Do the bankers’ lawyers and lobbyists really want to make the only Black Supreme Court Justice look so inept when it comes to lawyering? Everyone knows, from watching television – even if they have not graduated law school, survived the hectic pace of a legal career, administered two large Federal agencies, and sat on the Supreme Court – that there are usually at least three lawyers in a courtroom: Judge, Prosecutor AND Defense Counsel.
We are not living under a Constitution that permits “rubber stamp” courts. We live with a Constitution that requires due process and equal protection of the laws. To do that, in many cases we have the right to a jury trial, and we enable all parties to a court case to defend themselves.

That means, a plaintiff in a civil case or a prosecutor in a criminal case must present their evidence first. If the court deems it sufficient, then the defendant defends themselves.
In other words, as bankers’ lawyers and lobbyists should know, there is no automatic presumption of guilt, which is actually what the Justice says: “We should not automatically presume that any (defendant) is guilty of discrimination until proved innocent.”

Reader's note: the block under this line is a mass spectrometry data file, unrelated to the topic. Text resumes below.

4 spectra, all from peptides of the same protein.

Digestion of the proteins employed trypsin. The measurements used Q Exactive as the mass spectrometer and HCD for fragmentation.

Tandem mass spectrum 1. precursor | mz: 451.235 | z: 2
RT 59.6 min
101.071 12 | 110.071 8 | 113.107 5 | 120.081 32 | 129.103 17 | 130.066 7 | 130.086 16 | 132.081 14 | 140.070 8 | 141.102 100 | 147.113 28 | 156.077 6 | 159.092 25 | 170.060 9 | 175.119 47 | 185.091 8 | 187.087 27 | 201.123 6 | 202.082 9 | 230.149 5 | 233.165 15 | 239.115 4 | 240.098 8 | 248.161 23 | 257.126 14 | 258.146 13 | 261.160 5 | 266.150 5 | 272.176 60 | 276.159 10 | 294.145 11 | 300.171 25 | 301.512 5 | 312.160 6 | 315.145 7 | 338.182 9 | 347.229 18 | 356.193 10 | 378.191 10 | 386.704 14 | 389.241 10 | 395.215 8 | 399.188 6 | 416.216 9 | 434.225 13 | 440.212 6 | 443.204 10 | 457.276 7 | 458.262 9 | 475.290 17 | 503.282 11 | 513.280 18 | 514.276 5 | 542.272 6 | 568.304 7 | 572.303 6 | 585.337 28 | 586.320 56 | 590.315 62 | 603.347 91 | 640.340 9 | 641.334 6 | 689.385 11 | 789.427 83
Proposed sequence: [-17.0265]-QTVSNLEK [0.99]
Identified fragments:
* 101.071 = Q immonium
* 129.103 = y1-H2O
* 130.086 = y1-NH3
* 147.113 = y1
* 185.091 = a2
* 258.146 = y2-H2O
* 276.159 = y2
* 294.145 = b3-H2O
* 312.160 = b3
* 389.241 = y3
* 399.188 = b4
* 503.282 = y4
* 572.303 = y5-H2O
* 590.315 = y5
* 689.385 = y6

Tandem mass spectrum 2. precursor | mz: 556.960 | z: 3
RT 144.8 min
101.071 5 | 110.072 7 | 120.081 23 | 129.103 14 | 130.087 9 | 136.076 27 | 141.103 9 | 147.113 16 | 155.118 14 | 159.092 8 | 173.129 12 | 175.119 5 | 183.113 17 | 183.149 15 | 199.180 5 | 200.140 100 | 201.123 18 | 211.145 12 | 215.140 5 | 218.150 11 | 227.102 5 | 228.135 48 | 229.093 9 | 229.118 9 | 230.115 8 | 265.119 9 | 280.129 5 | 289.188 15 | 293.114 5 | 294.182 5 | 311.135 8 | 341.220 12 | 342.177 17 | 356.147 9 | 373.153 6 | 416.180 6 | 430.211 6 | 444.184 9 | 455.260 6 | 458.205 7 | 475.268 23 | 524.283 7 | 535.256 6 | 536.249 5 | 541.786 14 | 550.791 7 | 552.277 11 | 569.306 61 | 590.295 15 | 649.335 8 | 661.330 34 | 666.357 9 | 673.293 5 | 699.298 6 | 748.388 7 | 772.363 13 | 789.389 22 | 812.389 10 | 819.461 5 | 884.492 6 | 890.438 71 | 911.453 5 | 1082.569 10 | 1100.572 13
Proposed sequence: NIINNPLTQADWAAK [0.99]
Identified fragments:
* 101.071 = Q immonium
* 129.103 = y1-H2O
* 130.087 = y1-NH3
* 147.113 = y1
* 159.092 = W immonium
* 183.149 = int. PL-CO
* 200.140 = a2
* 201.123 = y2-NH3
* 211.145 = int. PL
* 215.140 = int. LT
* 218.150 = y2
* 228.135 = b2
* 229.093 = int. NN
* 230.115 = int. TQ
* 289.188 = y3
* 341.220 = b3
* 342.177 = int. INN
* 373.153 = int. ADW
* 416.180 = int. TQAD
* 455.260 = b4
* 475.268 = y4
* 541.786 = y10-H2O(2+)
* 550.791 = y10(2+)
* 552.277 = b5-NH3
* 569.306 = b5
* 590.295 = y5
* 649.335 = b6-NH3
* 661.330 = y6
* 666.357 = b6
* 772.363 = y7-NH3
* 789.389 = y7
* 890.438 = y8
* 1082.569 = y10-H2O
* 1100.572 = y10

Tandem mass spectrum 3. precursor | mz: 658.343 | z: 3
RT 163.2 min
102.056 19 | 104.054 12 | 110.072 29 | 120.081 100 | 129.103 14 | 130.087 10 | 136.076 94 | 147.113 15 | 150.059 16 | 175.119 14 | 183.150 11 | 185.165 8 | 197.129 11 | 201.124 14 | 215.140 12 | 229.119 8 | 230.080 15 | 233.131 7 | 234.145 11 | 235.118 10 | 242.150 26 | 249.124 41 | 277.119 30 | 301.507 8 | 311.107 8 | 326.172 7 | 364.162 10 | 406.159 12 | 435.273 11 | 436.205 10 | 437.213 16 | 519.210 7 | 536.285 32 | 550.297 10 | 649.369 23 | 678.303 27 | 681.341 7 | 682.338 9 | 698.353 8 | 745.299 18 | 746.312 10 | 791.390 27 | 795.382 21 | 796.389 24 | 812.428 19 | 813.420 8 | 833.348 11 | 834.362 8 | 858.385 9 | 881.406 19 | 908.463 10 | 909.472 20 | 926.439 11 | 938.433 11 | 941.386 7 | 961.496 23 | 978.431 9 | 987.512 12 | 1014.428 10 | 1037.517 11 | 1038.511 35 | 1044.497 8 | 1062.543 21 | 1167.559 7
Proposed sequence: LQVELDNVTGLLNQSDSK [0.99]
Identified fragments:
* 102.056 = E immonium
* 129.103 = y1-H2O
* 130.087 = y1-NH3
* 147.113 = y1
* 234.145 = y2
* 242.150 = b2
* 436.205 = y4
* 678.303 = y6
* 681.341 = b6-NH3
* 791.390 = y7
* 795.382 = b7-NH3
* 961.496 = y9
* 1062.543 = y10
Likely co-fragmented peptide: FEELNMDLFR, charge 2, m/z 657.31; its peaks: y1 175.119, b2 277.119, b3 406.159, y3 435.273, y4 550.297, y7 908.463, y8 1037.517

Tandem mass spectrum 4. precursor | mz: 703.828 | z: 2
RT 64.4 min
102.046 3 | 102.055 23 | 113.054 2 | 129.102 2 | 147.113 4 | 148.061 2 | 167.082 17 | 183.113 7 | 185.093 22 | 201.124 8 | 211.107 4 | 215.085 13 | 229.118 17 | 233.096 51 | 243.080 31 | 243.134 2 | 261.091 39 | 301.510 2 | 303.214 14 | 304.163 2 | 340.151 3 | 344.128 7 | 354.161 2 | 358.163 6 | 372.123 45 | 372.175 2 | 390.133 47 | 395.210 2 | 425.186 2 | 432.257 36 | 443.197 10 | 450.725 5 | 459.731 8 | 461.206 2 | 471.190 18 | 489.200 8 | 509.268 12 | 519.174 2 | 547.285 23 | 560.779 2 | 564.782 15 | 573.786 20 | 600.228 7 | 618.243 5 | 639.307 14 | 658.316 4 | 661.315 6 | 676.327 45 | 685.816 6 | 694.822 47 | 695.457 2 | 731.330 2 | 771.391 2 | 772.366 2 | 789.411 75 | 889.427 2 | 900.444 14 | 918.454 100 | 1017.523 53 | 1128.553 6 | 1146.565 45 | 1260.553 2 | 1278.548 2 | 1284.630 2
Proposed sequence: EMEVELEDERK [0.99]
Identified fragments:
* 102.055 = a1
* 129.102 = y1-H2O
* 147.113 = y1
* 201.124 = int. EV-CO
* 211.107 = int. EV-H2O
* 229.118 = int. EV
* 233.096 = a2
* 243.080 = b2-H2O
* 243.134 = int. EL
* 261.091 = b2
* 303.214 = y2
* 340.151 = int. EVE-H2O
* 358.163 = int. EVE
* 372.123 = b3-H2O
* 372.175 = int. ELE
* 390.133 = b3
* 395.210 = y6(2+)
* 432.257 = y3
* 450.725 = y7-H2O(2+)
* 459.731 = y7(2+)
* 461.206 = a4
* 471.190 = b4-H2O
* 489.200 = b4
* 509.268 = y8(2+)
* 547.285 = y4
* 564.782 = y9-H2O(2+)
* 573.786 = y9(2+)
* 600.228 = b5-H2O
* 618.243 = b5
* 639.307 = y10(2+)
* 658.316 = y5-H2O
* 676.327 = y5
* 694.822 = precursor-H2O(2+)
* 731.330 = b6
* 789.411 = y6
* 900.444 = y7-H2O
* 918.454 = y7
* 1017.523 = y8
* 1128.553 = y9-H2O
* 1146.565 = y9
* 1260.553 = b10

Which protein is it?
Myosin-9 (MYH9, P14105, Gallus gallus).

The presumption is innocent until proven guilty.

If someone brings a lawsuit against a bank, then they must establish that there are sufficient facts and rules of law to survive what is called “summary judgment.” If the Court does not summarily throw the case out for lack of evidence, then the bank may defend itself by presenting facts and arguments about the law.

For example, in a case like this, plaintiffs may (if they have it and the court allows) present evidence of animus. Perhaps they can show that grant-making decision-makers go out regularly to a fancy restaurant and tell jokes demeaning black people and then go to a private home, put on blackface, and make decisions about grants. Evidence of animus may raise the level of antagonism in the community.